Why Farm Forestry? / What Is Farm Forestry And How Is It Different?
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  What is farm forestry and how is it different?

Most definitions of farm forestry and agroforestry focus on trees’ function, location or arrangement, and emphasise the expected benefits of farm forestry/agroforestry.

In its National Farm Forestry Program, published in 1995, the Federal Government defined farm forestry as " … the incorporation of commercial tree growing into farming systems; it can take many forms: plantations on farms, woodlots, timber belts, alleys, wide-spaced tree plantings, and native forests"; and suggested that its advantages include improving " … agricultural production by providing shelter for stock and crops. It also provides substantial environmental benefits such as water table and salinity reduction." (National Farm Forestry Program 1995)

The International Centre for Research in Agroforestry (ICRAF) defines agroforestry as a " … dynamic, ecologically based, natural resources management system that, through the integration of trees on farms and in the agricultural landscape, diversifies and sustains production for increased social, economic and environmental benefits for land users at all levels."

If only this was always the case. Unfortunately many agroforestry and farm forestry projects fail to deliver the expected economic and environmental benefits.

It is impractical to define agroforestry or farm forestry as a predefined set of land use practices with attractive outcomes. Nor is it possible to distinguish these forms of forestry from industrial, corporate or government forestry by how they look. It is not the scale, the planting pattern, the species or the purpose of a forest that makes it a "farm forest" or "agroforest". It is the ownership. Not just ownership of the land or the trees, but ownership of the decision to do it and how it is done. Farm forestry and agroforestry are simply the result of a farmer's decision to practice forestry. What it looks like and how it performs will depend on interests, resources and opportunities facing the farmers involved and their ability to design and manage their forests effectively.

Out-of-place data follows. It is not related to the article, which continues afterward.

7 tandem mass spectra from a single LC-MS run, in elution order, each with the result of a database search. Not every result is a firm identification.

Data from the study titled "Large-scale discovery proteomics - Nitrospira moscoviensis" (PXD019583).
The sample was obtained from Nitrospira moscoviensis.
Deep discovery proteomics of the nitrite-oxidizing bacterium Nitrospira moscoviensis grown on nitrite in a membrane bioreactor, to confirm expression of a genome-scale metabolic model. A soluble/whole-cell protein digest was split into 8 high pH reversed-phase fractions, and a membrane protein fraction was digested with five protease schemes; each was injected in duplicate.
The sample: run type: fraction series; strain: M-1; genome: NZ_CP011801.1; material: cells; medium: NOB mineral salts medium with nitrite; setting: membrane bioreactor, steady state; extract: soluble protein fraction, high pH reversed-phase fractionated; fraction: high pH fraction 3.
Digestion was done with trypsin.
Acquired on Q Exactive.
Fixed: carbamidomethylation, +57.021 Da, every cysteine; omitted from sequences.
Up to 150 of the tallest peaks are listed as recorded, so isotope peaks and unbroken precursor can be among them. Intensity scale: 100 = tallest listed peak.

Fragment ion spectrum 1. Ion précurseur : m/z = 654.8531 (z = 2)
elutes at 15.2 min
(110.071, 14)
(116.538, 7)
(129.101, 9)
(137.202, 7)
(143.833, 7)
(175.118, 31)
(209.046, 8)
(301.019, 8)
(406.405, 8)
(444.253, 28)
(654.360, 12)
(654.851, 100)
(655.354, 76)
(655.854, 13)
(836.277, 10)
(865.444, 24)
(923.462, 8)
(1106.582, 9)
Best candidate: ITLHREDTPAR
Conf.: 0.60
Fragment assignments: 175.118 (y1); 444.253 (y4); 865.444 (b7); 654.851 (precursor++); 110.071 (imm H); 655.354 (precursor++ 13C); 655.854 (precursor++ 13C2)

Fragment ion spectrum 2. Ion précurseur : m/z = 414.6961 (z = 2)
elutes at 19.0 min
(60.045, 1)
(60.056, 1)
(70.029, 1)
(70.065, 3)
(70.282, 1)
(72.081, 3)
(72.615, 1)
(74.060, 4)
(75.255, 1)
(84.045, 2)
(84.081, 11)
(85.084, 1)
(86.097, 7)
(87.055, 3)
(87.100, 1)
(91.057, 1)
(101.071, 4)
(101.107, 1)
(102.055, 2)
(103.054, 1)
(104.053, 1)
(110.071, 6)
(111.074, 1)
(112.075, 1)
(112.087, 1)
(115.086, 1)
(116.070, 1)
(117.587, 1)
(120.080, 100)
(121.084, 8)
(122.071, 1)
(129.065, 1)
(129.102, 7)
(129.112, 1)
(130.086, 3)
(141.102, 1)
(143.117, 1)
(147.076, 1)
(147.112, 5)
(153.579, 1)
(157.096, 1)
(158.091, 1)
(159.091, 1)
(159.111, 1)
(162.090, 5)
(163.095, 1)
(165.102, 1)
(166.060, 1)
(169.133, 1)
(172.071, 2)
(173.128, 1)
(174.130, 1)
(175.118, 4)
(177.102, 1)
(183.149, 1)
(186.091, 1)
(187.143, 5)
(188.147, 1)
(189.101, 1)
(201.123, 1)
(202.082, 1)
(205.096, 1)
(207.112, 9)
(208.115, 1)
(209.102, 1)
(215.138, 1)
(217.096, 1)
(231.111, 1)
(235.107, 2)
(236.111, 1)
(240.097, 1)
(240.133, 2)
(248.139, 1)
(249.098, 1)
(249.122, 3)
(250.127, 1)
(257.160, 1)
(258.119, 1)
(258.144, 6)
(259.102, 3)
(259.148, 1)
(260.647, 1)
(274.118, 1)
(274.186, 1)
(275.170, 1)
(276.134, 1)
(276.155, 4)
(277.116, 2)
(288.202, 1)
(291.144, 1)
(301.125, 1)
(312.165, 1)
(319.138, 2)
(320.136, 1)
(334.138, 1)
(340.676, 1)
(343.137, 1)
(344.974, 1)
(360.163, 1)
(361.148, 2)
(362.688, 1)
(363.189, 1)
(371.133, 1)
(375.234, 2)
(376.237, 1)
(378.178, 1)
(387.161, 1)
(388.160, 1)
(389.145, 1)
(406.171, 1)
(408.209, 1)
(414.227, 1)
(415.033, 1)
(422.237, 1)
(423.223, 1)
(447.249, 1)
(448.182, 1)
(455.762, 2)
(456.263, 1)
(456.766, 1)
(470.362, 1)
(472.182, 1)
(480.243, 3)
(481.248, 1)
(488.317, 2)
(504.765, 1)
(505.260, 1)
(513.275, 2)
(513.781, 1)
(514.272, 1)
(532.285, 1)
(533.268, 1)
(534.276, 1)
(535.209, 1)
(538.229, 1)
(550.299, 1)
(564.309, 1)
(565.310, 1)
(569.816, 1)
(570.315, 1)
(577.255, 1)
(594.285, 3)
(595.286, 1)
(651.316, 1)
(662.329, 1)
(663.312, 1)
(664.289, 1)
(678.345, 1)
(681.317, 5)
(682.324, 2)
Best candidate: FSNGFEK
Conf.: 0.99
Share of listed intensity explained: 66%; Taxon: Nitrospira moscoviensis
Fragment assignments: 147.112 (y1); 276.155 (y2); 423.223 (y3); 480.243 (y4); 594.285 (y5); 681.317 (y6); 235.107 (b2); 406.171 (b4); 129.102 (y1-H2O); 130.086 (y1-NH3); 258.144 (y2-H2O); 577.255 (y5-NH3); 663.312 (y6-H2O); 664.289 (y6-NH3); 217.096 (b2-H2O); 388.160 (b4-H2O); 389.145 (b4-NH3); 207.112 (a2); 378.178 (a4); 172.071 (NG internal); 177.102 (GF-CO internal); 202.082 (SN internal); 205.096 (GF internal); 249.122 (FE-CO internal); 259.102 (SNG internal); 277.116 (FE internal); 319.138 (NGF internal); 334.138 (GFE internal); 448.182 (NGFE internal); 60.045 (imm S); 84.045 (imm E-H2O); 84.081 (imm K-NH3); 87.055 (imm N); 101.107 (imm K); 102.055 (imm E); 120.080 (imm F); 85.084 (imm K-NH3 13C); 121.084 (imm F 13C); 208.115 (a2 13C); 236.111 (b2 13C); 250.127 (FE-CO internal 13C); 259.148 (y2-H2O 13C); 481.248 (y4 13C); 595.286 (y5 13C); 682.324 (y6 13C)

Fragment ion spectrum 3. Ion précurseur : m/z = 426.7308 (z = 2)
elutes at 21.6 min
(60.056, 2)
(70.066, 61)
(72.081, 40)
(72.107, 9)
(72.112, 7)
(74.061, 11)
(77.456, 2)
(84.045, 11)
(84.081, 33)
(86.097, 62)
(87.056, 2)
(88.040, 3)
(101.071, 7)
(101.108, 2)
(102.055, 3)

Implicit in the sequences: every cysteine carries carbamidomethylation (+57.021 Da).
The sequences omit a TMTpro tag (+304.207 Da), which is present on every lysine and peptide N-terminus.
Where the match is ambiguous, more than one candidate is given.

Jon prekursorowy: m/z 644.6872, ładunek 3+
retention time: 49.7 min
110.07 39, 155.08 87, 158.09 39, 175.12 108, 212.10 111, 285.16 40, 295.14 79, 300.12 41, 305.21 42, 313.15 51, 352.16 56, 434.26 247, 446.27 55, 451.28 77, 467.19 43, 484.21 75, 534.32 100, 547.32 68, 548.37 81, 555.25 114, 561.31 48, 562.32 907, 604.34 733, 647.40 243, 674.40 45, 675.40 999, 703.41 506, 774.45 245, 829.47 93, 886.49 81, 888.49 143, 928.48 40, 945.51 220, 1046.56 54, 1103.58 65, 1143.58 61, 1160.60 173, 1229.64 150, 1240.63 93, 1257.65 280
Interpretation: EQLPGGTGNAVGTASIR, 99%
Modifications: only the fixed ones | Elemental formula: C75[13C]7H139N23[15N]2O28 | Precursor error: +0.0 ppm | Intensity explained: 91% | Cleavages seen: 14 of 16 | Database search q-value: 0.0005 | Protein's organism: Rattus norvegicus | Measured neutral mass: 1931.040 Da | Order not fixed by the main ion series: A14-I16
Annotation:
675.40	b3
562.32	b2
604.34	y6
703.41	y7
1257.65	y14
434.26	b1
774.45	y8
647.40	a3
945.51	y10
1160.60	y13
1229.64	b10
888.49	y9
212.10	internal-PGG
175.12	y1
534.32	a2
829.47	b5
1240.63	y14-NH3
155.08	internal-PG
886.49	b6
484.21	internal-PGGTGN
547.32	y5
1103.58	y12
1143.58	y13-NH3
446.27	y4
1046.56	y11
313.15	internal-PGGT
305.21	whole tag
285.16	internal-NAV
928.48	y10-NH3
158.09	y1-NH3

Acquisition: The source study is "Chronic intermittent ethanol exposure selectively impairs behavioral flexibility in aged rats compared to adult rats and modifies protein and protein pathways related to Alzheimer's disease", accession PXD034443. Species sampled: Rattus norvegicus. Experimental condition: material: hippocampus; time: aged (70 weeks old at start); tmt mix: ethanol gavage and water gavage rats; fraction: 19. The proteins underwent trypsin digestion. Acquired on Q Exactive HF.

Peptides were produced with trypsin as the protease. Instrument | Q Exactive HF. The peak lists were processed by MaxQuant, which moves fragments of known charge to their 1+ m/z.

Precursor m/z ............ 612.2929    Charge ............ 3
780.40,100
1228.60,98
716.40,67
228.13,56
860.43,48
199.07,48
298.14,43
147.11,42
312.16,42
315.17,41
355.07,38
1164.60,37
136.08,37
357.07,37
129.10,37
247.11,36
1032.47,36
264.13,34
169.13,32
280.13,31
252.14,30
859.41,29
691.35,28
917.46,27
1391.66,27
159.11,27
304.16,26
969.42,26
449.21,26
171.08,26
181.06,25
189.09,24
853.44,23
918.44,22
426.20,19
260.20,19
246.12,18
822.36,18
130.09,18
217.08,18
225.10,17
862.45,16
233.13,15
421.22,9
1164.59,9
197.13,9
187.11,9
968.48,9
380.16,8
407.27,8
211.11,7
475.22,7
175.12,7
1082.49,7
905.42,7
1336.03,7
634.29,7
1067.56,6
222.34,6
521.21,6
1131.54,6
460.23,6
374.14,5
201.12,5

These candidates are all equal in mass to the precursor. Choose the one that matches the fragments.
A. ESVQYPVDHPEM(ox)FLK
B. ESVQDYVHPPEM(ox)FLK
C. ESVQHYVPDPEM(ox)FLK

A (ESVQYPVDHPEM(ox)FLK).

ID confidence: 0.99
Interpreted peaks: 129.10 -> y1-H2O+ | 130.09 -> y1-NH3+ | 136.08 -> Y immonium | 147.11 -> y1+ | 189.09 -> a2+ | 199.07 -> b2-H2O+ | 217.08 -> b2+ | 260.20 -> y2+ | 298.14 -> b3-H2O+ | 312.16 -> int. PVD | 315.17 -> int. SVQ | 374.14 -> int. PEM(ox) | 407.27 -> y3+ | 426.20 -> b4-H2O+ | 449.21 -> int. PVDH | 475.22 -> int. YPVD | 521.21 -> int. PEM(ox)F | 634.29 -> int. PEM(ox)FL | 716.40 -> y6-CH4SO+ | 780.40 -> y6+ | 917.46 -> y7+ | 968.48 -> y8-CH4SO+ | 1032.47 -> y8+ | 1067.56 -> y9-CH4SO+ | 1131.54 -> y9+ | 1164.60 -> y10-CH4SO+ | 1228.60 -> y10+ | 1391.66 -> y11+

Farm forestry is the commitment of resources by farmers, alone or in partnerships, towards the establishment or management of forests on their land.

Farm forestry and agroforestry are about choice—farmers choosing to commit their resources to the development and management of forests for, amongst other things, commercial return. Farmers may establish and manage their forests for any mix of the benefits that forests can provide. They may place an emphasis on a single outcome such as timber production or biodiversity, or they may seek to balance a range of benefits in a multipurpose planting. Their priorities may also vary over the farm or change over time. For example, a forest initially established or managed for wildlife or land protection might later be harvested for timber or valued for its beauty. Forests on farms may increase agricultural production or displace it. They might be sustainable and improve economic, social and environmental capital or they might deplete these assets. The farmer, or their partners, may or may not profit from farm forestry.

Other definitions of farm forestry and agroforestry
Discussion and debate over the importance of definitions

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